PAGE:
Over at the New York Times, John Tierney cites a study of global warming issues by Indur Goklany of the Cato Institute [the report is here, Tierney's article is here]. The gist of Goklany's analysis is that scarce resources would be better spent addressing immediate problems in the developing world rather than trying to forestall long-term climate change. In other words economic development is far more important than dubious plans for combating climate change and will provide resources for future generations to use in coping with whatever adverse consequences might eventually emerge from global warming. He calls this the "warmest but richest" strategy.
If we continue to promote economic development, he argues,
For the foreseeable future, people will be wealthier—and their well-being higher—than is the case for present generations both in the developed and developing worlds and with or without climate change. The well-being of future inhabitants in today’s developing world would exceed that of the inhabitants of today’s developed world under all but the poorest scenario. Future generations should, moreover, have greater access to human capital and technology to address whatever problems they might face, including climate change. Hence the argument that we should shift resources from dealing with the real and urgent problems confronting present generations to solving potential problems of tomorrow’s wealthier and better positioned generations is unpersuasive at best and verging on immoral at worst.As Tierney points out this is ultimately a humanistic moral judgment, one that places the well-being of human beings at its core. Others might raise spiritual or aesthetic objections to counter it. And, of course, declinists are fond of asserting that the future will be poorer, meaner, and more problematic than the present. I, for one, find none of these objections persuasive.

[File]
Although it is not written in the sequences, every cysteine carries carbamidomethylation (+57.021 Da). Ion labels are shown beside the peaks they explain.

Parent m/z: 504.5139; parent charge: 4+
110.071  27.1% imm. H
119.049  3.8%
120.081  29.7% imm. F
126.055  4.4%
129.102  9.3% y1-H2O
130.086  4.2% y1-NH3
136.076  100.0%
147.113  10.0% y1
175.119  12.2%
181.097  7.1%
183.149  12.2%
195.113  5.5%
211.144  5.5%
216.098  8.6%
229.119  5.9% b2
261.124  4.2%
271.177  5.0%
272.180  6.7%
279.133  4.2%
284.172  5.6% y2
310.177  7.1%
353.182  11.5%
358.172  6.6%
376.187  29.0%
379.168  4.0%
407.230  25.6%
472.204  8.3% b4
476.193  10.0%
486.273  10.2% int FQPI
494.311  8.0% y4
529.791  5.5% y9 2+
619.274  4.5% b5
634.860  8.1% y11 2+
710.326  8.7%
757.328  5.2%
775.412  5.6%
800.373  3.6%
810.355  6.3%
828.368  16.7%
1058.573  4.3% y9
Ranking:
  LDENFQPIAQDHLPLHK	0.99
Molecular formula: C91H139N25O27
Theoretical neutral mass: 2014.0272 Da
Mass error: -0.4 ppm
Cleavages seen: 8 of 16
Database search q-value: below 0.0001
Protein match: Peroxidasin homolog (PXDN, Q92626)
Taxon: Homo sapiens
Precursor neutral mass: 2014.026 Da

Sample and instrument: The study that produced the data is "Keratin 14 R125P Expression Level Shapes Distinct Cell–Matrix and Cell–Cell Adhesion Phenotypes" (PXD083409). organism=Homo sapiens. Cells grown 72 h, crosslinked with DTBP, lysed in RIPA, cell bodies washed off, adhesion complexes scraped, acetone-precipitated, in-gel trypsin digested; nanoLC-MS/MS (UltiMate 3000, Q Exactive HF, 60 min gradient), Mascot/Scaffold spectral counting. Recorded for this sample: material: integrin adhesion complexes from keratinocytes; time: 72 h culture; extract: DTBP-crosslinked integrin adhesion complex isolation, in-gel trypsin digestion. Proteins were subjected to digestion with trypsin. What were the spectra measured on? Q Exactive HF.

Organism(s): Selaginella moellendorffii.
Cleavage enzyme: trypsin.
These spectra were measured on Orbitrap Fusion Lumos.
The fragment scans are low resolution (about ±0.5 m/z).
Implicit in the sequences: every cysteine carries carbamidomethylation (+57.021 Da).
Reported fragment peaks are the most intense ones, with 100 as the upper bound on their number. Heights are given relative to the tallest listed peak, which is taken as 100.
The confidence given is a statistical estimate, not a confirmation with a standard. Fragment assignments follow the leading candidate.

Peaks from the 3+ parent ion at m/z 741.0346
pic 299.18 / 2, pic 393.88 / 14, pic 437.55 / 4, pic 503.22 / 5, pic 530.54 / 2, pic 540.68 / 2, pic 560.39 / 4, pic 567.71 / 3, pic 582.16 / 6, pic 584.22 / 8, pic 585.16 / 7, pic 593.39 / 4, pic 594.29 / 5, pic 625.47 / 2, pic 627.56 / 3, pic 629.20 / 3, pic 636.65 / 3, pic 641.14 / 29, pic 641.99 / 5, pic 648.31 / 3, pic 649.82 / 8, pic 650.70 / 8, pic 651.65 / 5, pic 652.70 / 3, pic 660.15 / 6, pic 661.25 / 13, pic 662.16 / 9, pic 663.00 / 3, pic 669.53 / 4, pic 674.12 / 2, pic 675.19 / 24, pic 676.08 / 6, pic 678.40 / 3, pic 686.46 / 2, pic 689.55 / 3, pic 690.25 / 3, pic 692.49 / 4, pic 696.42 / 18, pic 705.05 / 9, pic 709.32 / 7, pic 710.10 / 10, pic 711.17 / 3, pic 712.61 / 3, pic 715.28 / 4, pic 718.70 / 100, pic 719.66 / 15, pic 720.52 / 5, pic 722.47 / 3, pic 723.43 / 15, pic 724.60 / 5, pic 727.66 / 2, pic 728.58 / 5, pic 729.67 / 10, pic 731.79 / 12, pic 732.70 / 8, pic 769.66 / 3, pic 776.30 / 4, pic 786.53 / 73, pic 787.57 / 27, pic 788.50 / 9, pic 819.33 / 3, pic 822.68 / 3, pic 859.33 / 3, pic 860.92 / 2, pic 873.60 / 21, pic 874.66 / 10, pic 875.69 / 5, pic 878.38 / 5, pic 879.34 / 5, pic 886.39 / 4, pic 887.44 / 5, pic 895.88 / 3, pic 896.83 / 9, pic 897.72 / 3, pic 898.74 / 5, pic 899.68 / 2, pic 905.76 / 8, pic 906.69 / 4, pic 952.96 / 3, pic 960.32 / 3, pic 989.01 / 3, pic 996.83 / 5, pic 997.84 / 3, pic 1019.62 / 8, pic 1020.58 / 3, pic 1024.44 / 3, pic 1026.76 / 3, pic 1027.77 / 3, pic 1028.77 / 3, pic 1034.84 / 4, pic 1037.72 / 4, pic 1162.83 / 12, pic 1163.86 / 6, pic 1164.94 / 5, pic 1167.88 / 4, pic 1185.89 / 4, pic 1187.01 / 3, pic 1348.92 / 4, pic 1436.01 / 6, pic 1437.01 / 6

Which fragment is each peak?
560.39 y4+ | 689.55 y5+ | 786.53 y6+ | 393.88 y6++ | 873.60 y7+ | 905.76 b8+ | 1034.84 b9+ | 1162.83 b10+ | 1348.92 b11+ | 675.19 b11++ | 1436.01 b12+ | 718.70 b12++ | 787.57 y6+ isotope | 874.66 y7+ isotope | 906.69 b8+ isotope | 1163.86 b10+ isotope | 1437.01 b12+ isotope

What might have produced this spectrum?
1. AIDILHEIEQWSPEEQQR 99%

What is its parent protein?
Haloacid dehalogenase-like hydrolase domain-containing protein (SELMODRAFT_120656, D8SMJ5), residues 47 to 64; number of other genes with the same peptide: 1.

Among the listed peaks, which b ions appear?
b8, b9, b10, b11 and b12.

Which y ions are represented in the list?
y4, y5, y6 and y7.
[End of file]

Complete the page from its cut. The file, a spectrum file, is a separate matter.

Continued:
Goklany's arguments are by no means new. Their most vocal exponent for years has been Bjorn Lonborg, the "Skeptical Environmentalist". I have myself articulated similar points of view several times and have heard them from the mouths of several scientists with whom I have spoken. But this perspective has rarely been found in the mainstream media which breathlessly reports every scare story that appears, or in our educational institutions which relentlessly push Al Gore's fevered fantasies on our children, or in the entertainment media which continues to crank out environmental disaster scenarios.
Goklany's analysis is eminently sensible and, to my mind, moral. It is encouraging to see it reported by the New York Times. Perhaps sanity is beginning to intrude on the hysterical global warming/climate change discourse.
Let us hope so.